Keep it casual
Don't be fooled by appearances ... In Hawaii, some of the most powerful people look like bums and stuntmen.
~ Matt King, The Descendants
I think the general consensus in the US is that the farther west you go, the more laid back the lifestyle. By that logic, Hawaii is about as laid back as it gets. You sort of expect that when you're on vacation, since choosing a tropical island for a holiday destation means you're looking to unwind, but Hawaii takes casual to a whole other level when it comes to everyday living.
When G was going through interviews in Hawaii, the search firm briefed him on what to wear. They told him it would be appropriate to wear an aloha shirt, nice pants, a belt and shoes. If you think wearing a Hawaiian shirt on a job interview is casual, consider the need to specify "shoes" as part of the attire. You spend more than a minute brainstorming what that might mean, since the fact that it's not implied seems to indicate something tricky. You think - there is some level of skill involved in deciphering this code. "Shoes" ... it's a thinker.
Of course, you have to dress for the job. Despite it being casual, I can't ever imagine a situation where I'm going on a job interview and not wearing shoes unless the job is to be a lifeguard (which is really not in the cards for me). Still, apparently it's so casual here that there's a need to specify when shoes are a good idea. There is a possibility that someone would show up to this interview straight off the beach. I worked in radio for a while, and I remember that interview being a wardrobe challenge. Radio is far too cool for business suits, but I knew enough not to show up in a Doors t-shirt and ripped jeans. There's still a level of formality. Nobody had to tell me to wear shoes.
With hindsight you know that in Hawaii shoes are optional. It's a bit that way in Australia, but not quite as extreme. You go to the local shops and there are always a few lads running about in bare feet. They're the same ones who have been wearing ugg boots outside in winter since the 60's, before Ugg was a brand and before they were fashionable. Actually, in Australia, if you wear your uggs outside you still look like you couldn't be bothered getting out of your slippers - even if they cost $200.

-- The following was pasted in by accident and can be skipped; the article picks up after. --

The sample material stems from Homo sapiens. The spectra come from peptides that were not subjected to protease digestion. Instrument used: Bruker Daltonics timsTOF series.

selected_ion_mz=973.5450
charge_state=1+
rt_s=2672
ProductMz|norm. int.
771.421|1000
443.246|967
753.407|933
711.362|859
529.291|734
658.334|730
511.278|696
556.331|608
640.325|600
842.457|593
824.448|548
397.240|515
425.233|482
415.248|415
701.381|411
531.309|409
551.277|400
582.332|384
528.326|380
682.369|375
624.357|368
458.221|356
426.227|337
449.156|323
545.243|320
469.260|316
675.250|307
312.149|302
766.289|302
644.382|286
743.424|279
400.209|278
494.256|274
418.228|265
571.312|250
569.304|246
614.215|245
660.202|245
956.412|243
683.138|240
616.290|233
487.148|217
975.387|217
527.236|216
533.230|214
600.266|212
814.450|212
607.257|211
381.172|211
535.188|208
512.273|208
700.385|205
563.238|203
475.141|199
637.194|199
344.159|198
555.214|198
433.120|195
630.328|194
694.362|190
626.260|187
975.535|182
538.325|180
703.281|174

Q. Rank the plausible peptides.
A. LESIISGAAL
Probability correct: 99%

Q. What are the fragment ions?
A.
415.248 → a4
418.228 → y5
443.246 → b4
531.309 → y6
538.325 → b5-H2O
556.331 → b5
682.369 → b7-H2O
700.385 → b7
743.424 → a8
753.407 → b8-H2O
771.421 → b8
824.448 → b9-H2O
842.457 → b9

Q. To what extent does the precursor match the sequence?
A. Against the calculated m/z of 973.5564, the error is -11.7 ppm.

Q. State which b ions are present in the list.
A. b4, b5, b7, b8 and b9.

Speaking of slippers, in Hawaii that's what they call flip flops and what we, in Australia, call thongs.
At GL's school, closed in shoes aren't required. You can wear your slippers and in the classroom it's fine to take them off as long as you don't leave them laying about. This is partly Hawaiian culture as influenced by Japanese culture, I think. In Japan everyone removes their shoes in the house. We went to a pool party in Honolulu and the front porch was like a pop-up Havaianas store. Dozens of pairs of thongs laying about. There is no sign asking people to remove their slippers. It's just understood.
In a recent newsletter from GL's school a note stated that school swimming would soon be ending and PE would be starting again. The notice was "a reminder to wear shoes". I'm sure it would probably be fine if you didn't ... it's a suggestion. Look, we're playing soccer. That's easier in shoes ... or not ... your call.
At the same school I quickly realised that teachers and parents were on a first-name basis. When GL started kindergarten in Maryland, I felt like a dinosaur when school protocol had teachers call us by title and last name. Nothing ages you like a Mrs slapped in front of your last name. It's really the first time I ever felt old. When I asked GL's new teacher about this she reassured me that first names were fine and that casual was the Hawaiian way.
The casual vibe permeates all aspects of life. G wears aloha shirts to work every day, GL's private school has no uniform, and local kids play baseball in a field that sits adjacent to the yard of the women's correctional facility. Every time I drive by I think I'm on set at Orange is the New Black. It is Litchfield, only with an open playing field so close that it's hard to distinguish where one ends and the other begins ... kids and prisoners coexisting. Nobody seems uptight about anything.
It's really okay to wear swimsuits anywhere and there aren't many restaurants that are too fancy for whatever you are (or are not) wearing. The best part is that super casual Hawaii still has casual Friday. I haven't figured out what that means yet, but I'm going to guess it doesn't involve shoes.